Putin vows to increase traffic tenfold along the Northern Sea Route by 2025

Russian president Vladimir Putin has sought to increase traffic along the Northern Sea Route tenfold by 2025.

Delivering his state-of-the-nation speech to parliament on Thursday, Putin highlighted the importance of speeding up infrastructure development along the nation’s Arctic coastline.

“The Northern Sea Route will be the key to the development of the Russian Arctic and the regions of the Far East. By 2025, its traffic will increase tenfold to 80 million tons,” Putin said.

Putin said he wanted to make the Northern Sea Route a global, competitive transport artery.

Putin’s words will be warmly welcomed in Beijing where politicians have recently been talking up the Northern Sea Route as a ‘Polar Silk Road’.

Releasing its first official Arctic policy white paper this January, China said it would encourage enterprises to build infrastructure and conduct commercial trial voyages in the region.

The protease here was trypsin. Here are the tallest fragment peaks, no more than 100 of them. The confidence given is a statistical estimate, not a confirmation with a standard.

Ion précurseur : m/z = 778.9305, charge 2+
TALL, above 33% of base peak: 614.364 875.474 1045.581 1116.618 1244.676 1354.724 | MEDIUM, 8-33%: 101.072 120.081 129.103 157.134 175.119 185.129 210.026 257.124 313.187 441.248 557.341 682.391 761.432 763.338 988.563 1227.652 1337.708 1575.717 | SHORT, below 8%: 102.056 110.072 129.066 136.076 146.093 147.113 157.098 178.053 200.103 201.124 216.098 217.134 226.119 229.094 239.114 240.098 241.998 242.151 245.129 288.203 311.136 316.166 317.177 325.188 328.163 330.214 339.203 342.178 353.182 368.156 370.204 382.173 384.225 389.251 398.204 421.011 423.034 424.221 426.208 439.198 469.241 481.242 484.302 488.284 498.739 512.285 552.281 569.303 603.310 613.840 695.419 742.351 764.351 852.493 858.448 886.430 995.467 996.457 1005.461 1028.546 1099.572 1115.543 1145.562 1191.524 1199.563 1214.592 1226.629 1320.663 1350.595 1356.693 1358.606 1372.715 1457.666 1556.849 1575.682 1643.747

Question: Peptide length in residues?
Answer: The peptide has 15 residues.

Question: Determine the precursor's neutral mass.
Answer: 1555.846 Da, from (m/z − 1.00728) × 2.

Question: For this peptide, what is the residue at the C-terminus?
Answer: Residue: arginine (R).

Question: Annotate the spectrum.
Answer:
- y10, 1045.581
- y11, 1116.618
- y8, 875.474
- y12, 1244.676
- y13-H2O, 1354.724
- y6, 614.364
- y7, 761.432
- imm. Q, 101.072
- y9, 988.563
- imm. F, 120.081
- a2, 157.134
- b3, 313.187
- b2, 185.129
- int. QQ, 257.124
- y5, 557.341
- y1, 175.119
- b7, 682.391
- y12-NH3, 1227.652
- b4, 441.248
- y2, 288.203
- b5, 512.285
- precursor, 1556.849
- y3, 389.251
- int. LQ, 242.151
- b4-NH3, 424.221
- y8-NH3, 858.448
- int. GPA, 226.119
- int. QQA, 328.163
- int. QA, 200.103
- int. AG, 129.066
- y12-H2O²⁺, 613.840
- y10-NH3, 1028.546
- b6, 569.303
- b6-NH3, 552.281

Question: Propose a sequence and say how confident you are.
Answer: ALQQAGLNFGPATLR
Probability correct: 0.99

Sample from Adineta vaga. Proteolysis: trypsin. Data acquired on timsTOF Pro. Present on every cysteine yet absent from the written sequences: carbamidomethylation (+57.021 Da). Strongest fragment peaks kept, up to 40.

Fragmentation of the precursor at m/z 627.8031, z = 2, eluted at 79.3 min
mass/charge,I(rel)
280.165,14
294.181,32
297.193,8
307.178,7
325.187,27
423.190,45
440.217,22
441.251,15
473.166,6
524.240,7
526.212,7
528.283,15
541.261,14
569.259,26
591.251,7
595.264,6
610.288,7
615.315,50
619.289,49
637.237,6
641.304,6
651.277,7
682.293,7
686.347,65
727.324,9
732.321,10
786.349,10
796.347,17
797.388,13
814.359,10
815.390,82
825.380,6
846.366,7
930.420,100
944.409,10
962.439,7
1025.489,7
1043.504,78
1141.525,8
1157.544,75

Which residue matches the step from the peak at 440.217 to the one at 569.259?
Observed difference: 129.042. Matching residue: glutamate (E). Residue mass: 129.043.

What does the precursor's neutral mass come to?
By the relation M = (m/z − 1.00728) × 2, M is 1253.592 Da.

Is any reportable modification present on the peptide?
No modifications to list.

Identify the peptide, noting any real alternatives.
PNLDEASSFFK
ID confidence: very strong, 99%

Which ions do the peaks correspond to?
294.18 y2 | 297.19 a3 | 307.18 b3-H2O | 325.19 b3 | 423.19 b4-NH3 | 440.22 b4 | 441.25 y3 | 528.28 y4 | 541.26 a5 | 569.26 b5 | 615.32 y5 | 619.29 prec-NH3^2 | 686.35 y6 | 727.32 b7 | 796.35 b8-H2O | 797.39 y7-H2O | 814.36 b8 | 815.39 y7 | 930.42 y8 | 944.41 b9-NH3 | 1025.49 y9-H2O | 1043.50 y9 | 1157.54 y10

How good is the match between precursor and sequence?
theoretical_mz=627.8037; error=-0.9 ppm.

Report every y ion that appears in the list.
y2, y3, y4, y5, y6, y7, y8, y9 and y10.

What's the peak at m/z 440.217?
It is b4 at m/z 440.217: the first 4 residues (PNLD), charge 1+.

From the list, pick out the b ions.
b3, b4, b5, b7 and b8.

“China hopes to work with all parties to build a ‘Polar Silk Road’ through developing the Arctic shipping routes,” the paper, issued by the State Council Information Office, said.

China has been an observer member of the Arctic Council in 2013 and its lead maritime conglomerate Cosco has been trialling a number of voyages from northern China to Europe via the Arctic in recent years.

China also has a major stake in Russia’s Yamal liquefied natural gas project which will supply China with 4m tonnes of LNG a year. The country has also been linked with making port investments in countries such as Iceland to further its Arctic shipping ambitions to Europe.

Shipping through the Northern Sea Route can shave almost 20 days off the regular time using the traditional route to Europe through the Suez Canal.

China’s Polar Silk Road ambitions can be seen as an extension of its Belt and Road initiative, which aims to connect China to Europe, the Middle East and beyond via massive infrastructure projects.

Sam Chambers

Starting out with the Informa Group in 2000 in Hong Kong, Sam Chambers became editor of Maritime Asia magazine as well as East Asia Editor for the world’s oldest newspaper, Lloyd’s List. In 2005 he pursued a freelance career and wrote for a variety of titles including taking on the role of Asia Editor at Seatrade magazine and China correspondent for Supply Chain Asia. His work has also appeared in The Economist, The New York Times, The Sunday Times and The International Herald Tribune.


  1. Putin is betting on global warming to direct infrastructure development. I have my doubts, but time will tell.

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